The move by Cheryl and Allen Voortman is a reversal of their plan to fight a license suspension imposed by the Washington State Department of Agriculture (WSDA) on Oct. 6. Since February, the couple has repeatedly said there was nothing wrong with their unpasteurized milk and that they were being unfairly targeted. They suggested the “big dairy” industry had influenced state officials.
Top officials with WSDA signed off on the “Final Order” in the licensing proceeding on Monday. The Voortmans had signed the “Agreed Order” on Nov. 2. The couple can still produce milk and they retain their organic certification, Hector Castro of the WSDA’s Administrative Regulations Program staff told Food Safety News on Wednesday.
Neither the Voortmans nor an attorney who has been advising them had responded to Food Safety News’ requests for comment as of 6 p.m. EST today.
Gonzales said the Pride & Joy owners can still sell raw milk to processors for pasteurization and retail sales. The final order only applies to retail sales of their unpasteurized, raw milk. Washington state is one of the few states that allow sales of raw milk by retailers.
“Before the department will approve a complete application for a milk processing plant license at 56721 U.S. Highway 97 in Toppenish, WA, Pride & Joy must submit a written plan of action approved by the department,” according to the order signed by Candace Jacobs, assistant director of WSAD’s Food Safety Program, and Administrative Regulations Manager Elizabeth McNagny.
“Before the department will approve a complete application for a milk processing plant license, … Pride & Joy must submit a written plan of action approved but he Department that contains the following information:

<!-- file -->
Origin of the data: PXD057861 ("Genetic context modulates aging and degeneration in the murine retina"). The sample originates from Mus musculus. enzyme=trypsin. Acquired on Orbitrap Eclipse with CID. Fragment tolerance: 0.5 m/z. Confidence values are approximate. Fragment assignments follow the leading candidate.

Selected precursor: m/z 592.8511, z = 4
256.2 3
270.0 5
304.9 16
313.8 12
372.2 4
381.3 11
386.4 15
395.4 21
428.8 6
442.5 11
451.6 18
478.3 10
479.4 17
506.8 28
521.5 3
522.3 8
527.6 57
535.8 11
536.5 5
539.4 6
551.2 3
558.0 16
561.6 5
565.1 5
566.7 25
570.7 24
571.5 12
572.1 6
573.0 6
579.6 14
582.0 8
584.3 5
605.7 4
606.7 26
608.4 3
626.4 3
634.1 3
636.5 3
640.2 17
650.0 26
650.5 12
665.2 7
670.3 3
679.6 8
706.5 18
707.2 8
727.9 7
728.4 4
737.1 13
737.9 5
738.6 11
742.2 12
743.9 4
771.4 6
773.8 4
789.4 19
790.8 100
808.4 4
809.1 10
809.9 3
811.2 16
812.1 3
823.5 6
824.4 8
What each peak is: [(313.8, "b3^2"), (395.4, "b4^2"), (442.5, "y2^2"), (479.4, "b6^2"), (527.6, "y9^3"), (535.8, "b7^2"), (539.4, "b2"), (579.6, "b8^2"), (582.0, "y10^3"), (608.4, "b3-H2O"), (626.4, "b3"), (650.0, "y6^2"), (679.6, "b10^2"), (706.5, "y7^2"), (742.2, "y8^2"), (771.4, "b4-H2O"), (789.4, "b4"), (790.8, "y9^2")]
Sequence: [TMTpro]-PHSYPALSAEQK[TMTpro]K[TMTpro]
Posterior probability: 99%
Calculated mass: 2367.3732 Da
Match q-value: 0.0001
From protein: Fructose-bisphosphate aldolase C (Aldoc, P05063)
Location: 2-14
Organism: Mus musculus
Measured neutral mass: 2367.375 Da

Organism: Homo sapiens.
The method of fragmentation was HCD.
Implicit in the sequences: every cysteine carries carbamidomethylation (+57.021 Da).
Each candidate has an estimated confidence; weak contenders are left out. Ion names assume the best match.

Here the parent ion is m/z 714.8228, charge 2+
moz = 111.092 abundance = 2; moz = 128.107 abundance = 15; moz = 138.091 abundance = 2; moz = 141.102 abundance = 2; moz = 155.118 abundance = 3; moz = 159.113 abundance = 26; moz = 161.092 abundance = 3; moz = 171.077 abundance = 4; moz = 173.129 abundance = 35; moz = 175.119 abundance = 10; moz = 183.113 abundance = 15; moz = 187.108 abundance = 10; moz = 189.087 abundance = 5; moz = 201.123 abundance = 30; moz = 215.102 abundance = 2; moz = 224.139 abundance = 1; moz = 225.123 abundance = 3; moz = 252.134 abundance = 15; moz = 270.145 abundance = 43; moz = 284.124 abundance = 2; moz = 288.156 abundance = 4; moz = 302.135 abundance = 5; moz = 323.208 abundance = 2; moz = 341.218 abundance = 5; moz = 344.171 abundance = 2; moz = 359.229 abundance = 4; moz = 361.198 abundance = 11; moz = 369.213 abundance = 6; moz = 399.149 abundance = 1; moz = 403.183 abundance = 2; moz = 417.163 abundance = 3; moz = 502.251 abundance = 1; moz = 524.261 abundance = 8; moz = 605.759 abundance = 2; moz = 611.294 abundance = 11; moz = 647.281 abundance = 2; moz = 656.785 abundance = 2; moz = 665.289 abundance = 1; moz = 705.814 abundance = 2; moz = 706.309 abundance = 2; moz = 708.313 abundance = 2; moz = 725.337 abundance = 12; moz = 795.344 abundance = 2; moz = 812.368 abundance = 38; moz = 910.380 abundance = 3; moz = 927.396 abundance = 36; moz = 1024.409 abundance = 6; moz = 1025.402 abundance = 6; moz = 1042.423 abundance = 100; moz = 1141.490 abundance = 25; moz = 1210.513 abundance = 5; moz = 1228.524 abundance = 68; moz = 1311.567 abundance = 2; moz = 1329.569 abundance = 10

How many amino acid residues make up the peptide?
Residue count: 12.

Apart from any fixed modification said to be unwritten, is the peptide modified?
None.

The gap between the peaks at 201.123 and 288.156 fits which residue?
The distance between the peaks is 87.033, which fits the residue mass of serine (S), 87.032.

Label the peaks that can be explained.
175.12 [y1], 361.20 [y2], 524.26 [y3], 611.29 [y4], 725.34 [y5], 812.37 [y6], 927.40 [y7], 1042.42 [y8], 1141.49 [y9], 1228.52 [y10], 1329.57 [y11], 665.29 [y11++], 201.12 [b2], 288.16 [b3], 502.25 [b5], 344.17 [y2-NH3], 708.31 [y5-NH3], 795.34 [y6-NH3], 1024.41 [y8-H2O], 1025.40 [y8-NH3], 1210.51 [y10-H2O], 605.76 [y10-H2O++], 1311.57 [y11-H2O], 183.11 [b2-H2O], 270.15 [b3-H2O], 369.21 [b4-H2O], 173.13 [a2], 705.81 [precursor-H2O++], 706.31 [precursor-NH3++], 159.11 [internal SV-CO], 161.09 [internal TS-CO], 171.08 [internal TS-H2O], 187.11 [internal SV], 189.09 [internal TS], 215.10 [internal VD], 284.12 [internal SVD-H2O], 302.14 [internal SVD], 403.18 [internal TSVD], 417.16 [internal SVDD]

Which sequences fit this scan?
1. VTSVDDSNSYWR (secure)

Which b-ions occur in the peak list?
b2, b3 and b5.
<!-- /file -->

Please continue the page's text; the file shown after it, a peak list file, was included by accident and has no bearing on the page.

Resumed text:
Specific investigative steps taken to identify the cause of the presence of pathogens in its finished, bottled retail raw milk product;
Specific findings for its investigative steps taken; and
Specific corrections Pride & Joy has taken to reduce the risk of producing and processing adulterated retail raw milk products.”
Timeline of events in Final Order
Washington State’s Department of Health (DOH) informed the WSDA on Jan. 27 of two cases of Salmonella Dublin in people who consumed Pride and Joy’s raw milk. (Editor’s note: The dairy’s on-hand milk in February did not test positive for Salmonella Dublin, but it did test positive for E. coli bacteria. Samples of milk consumed by the sick people was not available for testing.)
The WSDA sent a food safety officer to the dairy to secure a sample of Pride & Joy retail raw milk on Sept. 18. The sample was a half-gallon container with a “pull date” of Oct. 4. The sample was sent to the health department’s laboratory for testing. On Sept. 27 the lab determined the sample Salmonella.
The agriculture department also secured four one-gallon samples of Pride & Joy retail raw milk on Oct. 2. The samples had a pull date of Oct.18. On October 9, the health department lab determined the sample contained, Salmonella.
The health department laboratories used pulse-field gel electrophoresis (PFGE) to confirm the specific serotype as Salmonella Dublin. Salmonella from the Sept.18 retail raw milk sample is indistinguishable from the Salmonella Dublin isolates detected in lab samples collected from two people who were infected in January.
On Oct. 6, the agriculture department issued a “Summary Suspension” of Pride & Joy’s milk processing plant license.
The health department lab used PFGE to confirm that the Salmonella Dublin isolate from each of the four retail milk samples collected Oct. 2. The isolate “was indistinguishable from the Salmonella Dublin isolates collected and reported by DOH.” The health department informed the agriculture department of the PFGE results on Oct. 20.
On Oct.25 the federal Centers for Disease Control and Prevention (CDC) released its whole genome sequencing test results for the seven total isolates collected during the investigation. The final interpretation provided by CDC indicated that all five isolates appeared to be related “within zero to two Single Nucleotide Polymorphisms.”
Pride & Joy chose to surrender its milk processing plant license in lieu of contesting its summary suspension and a revocation proceeding and signed an agreement Nov. 2.